2019/20 Undergraduate Module Catalogue
MATH2920 Computational Mathematics
10 creditsClass Size: 318
Module manager: Dr Richard Elwes; Dr Rob Sturman
Email: R.H.Elwes@leeds.ac.uk; R.Sturman@leeds.ac.uk
Taught: Semester 1 View Timetable
Year running 2019/20
Pre-requisite qualifications(MATH1010 or MATH1050) and (MATH1025 or MATH1055)
This module is mutually exclusive with
This module is not approved as a discovery module
Module summaryThis module introduces students to computational techniques, algorithms and numerical solutions. Students will learn basic programming using the language Python and apply computational techniques to the solution of mathematical problems.
ObjectivesOn completion of this module, students should:
- understand the use and limitations of computers in a mathematical setting;
- be familiar with the rudiments of programming and syntax using Python;
- understand and construct mathematical and computational algorithmics;
- be able to solve mathematical problems using computational methods;
- be able to interpret correctly the result of a computational procedure.
On completion of the module students should have provided evidence of being able to:
- demonstrate a broad understanding of the comcepts, information, practical competencies and techniques of computational mathematics;
- demonstrate a reasonable level of skill in calculation and manipulation within this basic body of knowledge;
- apply core concepts and principles in well-defined contexts;
- appreciate the coherence, logical structure and broad applicability of mathematics;
- demonstrate an awareness of skills in comprehending problems, formulating them mathematically and obtaining solutions by appropriate methods;
- use a range of techniques to initiate and undertake problem solving.
- introduction to the principles of computational mathematics.
- fundamentals of syntax, structure and file mamagement in Python.
- loops, functions, control flow statements.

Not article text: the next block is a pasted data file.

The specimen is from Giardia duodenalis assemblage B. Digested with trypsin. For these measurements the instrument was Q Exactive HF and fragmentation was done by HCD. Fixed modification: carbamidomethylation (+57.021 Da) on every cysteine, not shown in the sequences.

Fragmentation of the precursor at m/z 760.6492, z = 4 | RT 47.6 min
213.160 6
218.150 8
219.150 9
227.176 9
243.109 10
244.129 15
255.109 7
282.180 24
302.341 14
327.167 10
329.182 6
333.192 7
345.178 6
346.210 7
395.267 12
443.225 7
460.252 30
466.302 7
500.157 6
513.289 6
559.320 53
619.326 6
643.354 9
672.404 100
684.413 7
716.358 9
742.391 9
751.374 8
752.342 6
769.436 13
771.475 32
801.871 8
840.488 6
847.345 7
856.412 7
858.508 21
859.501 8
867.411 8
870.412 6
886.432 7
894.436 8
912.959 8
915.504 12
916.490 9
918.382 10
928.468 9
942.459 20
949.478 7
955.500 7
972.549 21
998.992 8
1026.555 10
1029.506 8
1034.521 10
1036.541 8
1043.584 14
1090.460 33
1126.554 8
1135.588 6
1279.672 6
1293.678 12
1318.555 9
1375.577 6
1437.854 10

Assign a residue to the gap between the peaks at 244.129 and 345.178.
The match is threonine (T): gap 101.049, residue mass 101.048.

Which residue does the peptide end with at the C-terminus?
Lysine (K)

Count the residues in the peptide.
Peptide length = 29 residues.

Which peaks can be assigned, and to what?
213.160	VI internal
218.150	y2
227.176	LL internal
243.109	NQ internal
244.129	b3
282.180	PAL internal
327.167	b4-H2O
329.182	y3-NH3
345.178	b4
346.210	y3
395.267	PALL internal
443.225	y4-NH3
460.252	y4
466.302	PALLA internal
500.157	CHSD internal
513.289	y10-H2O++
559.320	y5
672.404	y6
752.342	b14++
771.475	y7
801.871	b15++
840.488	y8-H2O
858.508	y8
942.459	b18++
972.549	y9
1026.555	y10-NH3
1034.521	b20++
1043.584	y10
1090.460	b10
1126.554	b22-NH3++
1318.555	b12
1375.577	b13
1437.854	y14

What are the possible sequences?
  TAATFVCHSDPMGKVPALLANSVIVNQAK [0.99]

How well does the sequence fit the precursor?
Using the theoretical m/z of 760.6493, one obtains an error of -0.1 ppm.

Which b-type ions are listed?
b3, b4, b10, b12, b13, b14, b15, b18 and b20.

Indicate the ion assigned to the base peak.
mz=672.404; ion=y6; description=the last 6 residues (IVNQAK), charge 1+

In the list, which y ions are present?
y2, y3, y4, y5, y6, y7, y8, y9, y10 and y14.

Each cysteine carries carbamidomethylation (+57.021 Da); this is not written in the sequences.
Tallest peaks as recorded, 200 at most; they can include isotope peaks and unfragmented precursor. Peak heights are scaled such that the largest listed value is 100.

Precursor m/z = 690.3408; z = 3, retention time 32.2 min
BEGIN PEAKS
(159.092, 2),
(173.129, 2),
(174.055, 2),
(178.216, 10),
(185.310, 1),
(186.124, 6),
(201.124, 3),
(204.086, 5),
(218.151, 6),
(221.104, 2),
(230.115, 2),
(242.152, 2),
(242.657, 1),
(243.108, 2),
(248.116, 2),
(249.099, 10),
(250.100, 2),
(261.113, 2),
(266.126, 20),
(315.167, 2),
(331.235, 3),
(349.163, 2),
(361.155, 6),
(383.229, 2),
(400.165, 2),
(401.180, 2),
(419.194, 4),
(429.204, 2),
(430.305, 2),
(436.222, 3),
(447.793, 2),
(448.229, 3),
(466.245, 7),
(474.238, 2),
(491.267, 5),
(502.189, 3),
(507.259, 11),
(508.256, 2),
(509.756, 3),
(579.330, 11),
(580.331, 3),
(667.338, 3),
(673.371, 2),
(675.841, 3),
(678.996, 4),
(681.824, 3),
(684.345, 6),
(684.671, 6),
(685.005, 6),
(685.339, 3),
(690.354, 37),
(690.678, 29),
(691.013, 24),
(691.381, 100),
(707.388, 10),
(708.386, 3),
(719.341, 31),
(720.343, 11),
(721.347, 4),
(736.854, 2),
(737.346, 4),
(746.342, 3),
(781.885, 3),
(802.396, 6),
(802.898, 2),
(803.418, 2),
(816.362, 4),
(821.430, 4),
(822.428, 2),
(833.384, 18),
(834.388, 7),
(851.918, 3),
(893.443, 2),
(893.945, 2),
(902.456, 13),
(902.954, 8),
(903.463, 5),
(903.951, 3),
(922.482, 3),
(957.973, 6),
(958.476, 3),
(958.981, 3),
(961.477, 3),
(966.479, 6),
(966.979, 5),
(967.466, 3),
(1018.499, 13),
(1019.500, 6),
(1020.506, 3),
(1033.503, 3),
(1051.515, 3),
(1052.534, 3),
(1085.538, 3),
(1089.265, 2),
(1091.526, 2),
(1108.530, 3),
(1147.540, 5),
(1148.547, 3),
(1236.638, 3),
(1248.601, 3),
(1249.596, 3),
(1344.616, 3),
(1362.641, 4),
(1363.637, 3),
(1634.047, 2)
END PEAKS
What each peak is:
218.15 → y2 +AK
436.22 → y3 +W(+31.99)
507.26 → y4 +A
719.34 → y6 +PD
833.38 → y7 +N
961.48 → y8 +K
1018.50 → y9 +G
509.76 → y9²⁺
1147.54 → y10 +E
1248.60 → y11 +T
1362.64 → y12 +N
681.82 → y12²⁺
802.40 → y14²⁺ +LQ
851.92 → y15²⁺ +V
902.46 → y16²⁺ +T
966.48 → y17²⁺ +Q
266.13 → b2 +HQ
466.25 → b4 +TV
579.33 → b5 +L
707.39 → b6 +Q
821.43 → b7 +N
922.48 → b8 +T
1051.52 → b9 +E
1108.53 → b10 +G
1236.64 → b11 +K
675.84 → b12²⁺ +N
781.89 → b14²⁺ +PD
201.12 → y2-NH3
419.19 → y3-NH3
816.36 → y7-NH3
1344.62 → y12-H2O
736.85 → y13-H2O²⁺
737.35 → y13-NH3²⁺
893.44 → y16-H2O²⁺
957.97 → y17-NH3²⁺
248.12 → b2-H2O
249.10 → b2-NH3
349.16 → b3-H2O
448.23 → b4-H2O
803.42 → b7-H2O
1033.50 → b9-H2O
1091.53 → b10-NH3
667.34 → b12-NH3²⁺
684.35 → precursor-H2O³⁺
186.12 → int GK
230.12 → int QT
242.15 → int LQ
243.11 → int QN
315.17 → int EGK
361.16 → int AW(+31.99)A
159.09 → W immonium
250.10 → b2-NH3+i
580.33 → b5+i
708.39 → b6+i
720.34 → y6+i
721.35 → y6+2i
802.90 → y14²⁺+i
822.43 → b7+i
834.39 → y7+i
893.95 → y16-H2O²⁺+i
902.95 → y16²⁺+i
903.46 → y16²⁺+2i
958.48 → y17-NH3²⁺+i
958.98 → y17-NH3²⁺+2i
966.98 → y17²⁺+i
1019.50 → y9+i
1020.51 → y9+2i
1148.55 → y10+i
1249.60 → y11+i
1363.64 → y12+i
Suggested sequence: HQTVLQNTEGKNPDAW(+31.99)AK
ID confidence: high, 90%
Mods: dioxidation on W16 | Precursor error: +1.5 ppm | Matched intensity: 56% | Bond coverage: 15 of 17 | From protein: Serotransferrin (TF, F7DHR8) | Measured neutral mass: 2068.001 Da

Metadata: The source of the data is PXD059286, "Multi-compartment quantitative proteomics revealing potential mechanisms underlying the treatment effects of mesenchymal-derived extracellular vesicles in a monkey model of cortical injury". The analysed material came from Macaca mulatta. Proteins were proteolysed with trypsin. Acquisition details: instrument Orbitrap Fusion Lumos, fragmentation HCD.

- data types (how a computer understands intergers, rationals, irrationals).
- coding of simple algorithms, such as Euclid's algorithm, the Sieve of Eratosthenes, continued fraction algorithm.
- computational solution to more dvanced problems, such as sorting algorithms and random number generation.
- plotting and visualisation.
- limitations of computational methods.
|Delivery type||Number||Length hours||Student hours|
|Class tests, exams and assessment||1||1.00||1.00|
|Private study hours||69.00|
|Total Contact hours||31.00|
|Total hours (100hr per 10 credits)||100.00|
Private studyStudents should work on programming and problem-solving skills either in IT cluster rooms, or using identical freely available software downloaded onto their own machines. Instructions for doing so will be given.
Opportunities for Formative FeedbackRegular example practical sheets handed in and marked.
Methods of assessment
|Assessment type||Notes||% of formal assessment|
|In-course Assessment||30 minute unseen exam during week 11 lecture||20.00|
|Total percentage (Assessment Coursework)||100.00|
Normally resits will be assessed by the same methodology as the first attempt, unless otherwise stated
Reading listThere is no reading list for this module
Last updated: 20/03/2018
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